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Patient-Reported Outcomes in the Treatment of Rheumatic Diseases

Patient-reported outcomes (PROs) matter broadly and rheumatologists increasingly are seeing the benefits of utilizing PROs to guid and personalize care.

Consider fibromyalgia – in the past, rheumatologists made use of a tender point exam and the Beck Depression Inventory (BDI).  Yet new scales, including catastrophic thinking, stress, and resilience, have become highly relevant  in patient evaluation.
Certain rheumatic diseases, such as lupus, disproportionately affect women and minorities, who often feel unheard. PROs are an essential tool to ensure that rheumatologists can discern the issues voiced by their patients and support their self-evaluation. 

In rheumatology, a clinician juggles numerous disparate data inputs, including clinical examinations, labs, imaging and more to ascertain a patient’s condition, and it tends to be more subjective than other disease states. The patient’s perspective can be a meaningful clarifier as a part of the management plan.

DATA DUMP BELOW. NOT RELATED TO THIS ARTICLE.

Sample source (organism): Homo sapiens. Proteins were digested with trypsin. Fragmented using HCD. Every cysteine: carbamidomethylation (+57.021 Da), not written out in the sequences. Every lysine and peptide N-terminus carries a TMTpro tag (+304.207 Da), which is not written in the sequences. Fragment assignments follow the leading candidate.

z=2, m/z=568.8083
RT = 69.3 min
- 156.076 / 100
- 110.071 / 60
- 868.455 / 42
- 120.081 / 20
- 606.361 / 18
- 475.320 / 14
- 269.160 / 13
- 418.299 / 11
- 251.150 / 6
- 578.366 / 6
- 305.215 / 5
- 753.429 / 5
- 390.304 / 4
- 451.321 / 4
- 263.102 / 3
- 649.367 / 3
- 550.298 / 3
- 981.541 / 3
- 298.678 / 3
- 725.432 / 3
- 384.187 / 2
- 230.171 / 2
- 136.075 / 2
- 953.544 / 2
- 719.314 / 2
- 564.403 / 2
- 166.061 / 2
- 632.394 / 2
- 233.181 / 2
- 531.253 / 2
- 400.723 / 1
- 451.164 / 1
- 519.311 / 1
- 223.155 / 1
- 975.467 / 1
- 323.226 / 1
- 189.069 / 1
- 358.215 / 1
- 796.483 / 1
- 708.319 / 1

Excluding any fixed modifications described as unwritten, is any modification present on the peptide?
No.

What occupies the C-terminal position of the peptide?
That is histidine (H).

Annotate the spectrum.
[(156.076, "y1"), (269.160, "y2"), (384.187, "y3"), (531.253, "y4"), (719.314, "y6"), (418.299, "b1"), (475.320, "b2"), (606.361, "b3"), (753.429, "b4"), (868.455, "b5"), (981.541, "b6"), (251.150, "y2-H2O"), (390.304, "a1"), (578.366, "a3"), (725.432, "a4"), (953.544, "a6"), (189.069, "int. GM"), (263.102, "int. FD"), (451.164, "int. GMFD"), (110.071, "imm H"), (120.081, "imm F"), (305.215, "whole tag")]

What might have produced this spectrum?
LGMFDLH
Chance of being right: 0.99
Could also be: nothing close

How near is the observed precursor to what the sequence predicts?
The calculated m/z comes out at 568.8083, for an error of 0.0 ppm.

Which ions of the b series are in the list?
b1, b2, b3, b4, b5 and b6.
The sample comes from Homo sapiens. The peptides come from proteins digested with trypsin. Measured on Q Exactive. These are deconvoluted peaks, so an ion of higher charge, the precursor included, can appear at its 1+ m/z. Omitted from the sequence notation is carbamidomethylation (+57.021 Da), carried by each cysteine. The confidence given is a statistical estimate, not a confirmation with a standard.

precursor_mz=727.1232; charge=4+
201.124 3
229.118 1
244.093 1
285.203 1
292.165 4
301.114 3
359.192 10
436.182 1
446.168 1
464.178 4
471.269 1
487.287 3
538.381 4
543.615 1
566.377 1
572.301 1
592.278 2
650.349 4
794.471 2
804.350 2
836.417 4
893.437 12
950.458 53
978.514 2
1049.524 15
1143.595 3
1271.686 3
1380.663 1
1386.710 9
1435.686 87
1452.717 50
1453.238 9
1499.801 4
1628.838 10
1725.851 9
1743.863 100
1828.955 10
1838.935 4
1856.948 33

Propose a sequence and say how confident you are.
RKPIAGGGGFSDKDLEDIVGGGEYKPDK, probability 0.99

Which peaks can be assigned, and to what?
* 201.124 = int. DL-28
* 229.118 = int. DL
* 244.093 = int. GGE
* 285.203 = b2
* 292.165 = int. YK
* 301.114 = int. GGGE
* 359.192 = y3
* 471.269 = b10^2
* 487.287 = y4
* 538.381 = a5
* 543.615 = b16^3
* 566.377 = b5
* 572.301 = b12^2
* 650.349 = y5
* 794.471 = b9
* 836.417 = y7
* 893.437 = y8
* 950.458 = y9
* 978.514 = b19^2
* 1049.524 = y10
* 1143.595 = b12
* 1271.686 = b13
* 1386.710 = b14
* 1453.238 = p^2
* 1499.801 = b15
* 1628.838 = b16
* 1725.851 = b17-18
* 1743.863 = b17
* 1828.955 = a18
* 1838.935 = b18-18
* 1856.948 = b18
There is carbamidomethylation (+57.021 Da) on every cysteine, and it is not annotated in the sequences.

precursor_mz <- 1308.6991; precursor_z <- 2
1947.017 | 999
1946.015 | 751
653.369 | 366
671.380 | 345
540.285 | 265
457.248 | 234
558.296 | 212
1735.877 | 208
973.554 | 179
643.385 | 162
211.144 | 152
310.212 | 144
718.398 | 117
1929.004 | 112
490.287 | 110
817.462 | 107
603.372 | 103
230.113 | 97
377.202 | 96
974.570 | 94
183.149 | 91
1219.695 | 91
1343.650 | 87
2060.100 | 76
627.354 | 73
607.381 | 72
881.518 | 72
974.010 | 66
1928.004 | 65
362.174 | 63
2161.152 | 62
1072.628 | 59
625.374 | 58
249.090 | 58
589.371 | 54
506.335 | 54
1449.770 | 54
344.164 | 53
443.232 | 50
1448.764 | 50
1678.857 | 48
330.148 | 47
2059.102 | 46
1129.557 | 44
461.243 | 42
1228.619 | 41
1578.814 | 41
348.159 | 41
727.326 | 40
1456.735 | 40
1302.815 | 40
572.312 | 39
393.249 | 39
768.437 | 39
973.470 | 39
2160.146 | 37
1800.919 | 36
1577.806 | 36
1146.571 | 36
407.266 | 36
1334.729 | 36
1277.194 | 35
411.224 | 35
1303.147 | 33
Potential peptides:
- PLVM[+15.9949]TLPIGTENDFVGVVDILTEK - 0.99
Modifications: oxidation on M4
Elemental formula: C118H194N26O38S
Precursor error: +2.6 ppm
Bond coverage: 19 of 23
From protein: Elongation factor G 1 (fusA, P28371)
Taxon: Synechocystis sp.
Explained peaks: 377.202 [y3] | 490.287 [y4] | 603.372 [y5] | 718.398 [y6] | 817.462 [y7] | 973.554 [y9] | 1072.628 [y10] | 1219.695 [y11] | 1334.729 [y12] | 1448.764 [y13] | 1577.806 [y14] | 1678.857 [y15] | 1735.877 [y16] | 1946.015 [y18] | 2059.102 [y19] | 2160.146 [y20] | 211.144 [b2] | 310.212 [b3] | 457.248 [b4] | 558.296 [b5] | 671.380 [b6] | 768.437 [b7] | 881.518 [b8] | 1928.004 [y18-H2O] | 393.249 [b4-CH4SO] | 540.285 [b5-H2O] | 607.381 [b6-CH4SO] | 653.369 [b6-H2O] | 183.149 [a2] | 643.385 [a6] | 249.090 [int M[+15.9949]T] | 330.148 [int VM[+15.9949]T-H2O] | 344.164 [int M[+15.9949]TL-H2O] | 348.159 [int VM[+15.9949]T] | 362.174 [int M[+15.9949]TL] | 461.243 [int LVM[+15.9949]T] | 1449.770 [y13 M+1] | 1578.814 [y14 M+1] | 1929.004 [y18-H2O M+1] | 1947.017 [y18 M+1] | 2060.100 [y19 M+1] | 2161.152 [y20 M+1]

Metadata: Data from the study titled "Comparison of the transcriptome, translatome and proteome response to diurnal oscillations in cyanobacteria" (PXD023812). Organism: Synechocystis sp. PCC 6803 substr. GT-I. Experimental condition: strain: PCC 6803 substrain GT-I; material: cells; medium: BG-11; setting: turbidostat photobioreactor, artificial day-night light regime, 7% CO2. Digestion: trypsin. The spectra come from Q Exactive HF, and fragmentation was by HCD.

Rheumatic diseases, especially in lupus and fibromyalgia, are often quite enigmatic and heterogenous. By adding a patient’s perspective, a rheumatologist can consider their goals and aspirations when it comes to their hyper specific wellness and lifestyle.

Now almost twenty years ago, NIH innovated in this area with the Patient-Reported Outcomes Measurement Information System (PROMIS), a program that created new models for how clinical research information is collected, used, and reported. PROMIS addressed a need in the clinical research community for a rigorously tested patient reported outcome (PRO) measurement tool, across over three hundred (300) variables. 

Some patients utilize spreadsheets to systematically track symptoms, habits, stress levels, and diet to discover any patterns and identify personal triggers. Recent studies from CreakyJoints and the Global Healthy Living Foundation presented at the American College of Rheumatology (ACR) Convergence 2022, highlight the benefit of taking PROs into consideration in clinical care and research.